This is the last in my Christmas series: 2005: the missing headlies in which the game is that the headline has to be relevant to IT, and both true and demonstrably false.
Think about everything you've read about IT this year and you should be willing to see a large muddled middle and two extremes: stuff written by people whose motto amounts to "Show me the evidence" and stuff written by people whose motto is "Show me the money."
Write something that's consistent with community views and you'll get lots of support regardless of truth or accuracy. Conversely, go against community views -as in, for example, Maureen O'Gara's attempt to lift the veil shrouding the fabulous Ms. Jones- and you'll be roundly condemned as well as locked out of community markets like LinuxWorld.com
Fundamentally what's at issue here is freedom of speech within a community of interest: Missouri is just not that popular among people eager to share common delusions, hence the headlie awarding the win to Toronto - a city that really would be a world financial capital if hypocrisy in the service of money could be bottled and sold.
That this is a general problem was brought home to me by a passage in a book I got for Christmas: Jack McDevitt's Omega. This is space opera at its finest: not terribly serious, but seriously engrossing. Here's the relevant bit:
"I'm talking about the civilization, not merely this particular city." He fell silent for a few moments. Then: "They have more freedom than the Athenians did. More even than We do."
That annoyed Digger. He liked Whit, but he had no patience with crazy academics making charges no one could understand. "How could they have more freedom that we do?" he demanded. "We don't have thought police running around."
"Sure we do." He [Whit] said.
"Whit." Digger raised his eyes to the overhead. "What kind of speech is prohibited? other than yelling fire in a crowded place?"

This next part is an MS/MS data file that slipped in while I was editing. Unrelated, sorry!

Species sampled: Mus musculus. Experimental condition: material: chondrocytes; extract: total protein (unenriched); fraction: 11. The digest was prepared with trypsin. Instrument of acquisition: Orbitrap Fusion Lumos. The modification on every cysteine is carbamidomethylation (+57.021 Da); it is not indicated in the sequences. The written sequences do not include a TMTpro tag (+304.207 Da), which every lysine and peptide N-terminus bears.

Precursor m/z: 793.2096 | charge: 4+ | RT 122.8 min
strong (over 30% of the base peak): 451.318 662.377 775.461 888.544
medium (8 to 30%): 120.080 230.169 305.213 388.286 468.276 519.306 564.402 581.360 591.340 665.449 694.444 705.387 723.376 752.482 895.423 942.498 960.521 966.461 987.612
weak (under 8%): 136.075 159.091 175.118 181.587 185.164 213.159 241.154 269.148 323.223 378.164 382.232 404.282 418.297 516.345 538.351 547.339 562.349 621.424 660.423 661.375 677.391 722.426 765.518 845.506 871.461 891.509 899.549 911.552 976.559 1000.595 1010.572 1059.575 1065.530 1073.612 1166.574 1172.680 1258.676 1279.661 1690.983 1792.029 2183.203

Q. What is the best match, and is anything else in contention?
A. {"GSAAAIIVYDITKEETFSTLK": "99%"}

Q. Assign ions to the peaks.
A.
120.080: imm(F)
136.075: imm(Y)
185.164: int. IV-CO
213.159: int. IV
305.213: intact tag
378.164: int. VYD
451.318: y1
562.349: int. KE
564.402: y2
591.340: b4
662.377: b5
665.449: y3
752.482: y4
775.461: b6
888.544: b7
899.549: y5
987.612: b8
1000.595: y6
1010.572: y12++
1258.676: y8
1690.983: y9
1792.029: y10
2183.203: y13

"Almost everything" Whit said.
Digger was baffled. "Whit, that's crazy. When's the last time anyone was jailed for speaking out on something?"
"You don't get jailed. But you have to be careful nonetheless not to offend people. We're programmed, all of us, to take offence. Who can go in front of a mixed audience and say what he truly believes without concern that he will offend someone's heritage, someone's religion, someone's politics? We are always on guard.
"Well," said Digger, "that's different."
"No it isn't," said Whit. "it's different only in degree. At my prep school, it was drilled into us that good manners required that we avoid talking politics or religion. Since almost everything in the domain of human behaviour falls into one or the other of those two categories, we would seem to be left with the weather." He looked momentarily bleak. "We have too much respect for unsubstantiated opinion. We enshrine it, we tiptoe cautiously around it, and we avoid challenging it. To our shame." "
McDevitt's novel, by the way, isn't remotely a polemic and I have no idea how heavily the author is invested in this character's opinion - but it's a line that resonates: "We have too much respect for unsubstantiated opinion." oh yeah.
Unsubstantiated opinion is the biggest drag there is - on the economy, on democracy, on our personal lives. Look at history and you'll see that the periods in which it dominates are periods of stagnation, intellectual regression, and social repression.
Right now it may seem to be winning again, but it isn't: political correctness to the contrary, progress continues: Unix is winning the OS wars, democracy is winning the political wars, science and engineering are winning the intellectual wars -the real score is closer to Missouri 1: Toronto 0.
Unfortunately this is a battle that never ends; so, please, when you think about the things you'll do differently in 2006, consider responding more strongly, more publically, and more often to the arrant nonsense you see in the press. It doesn't matter what it is - from creationism to Windows apologia, don't put up with it: check the facts, then hop on the nearest soapbox and weigh in loudly, repeatedly, and in public.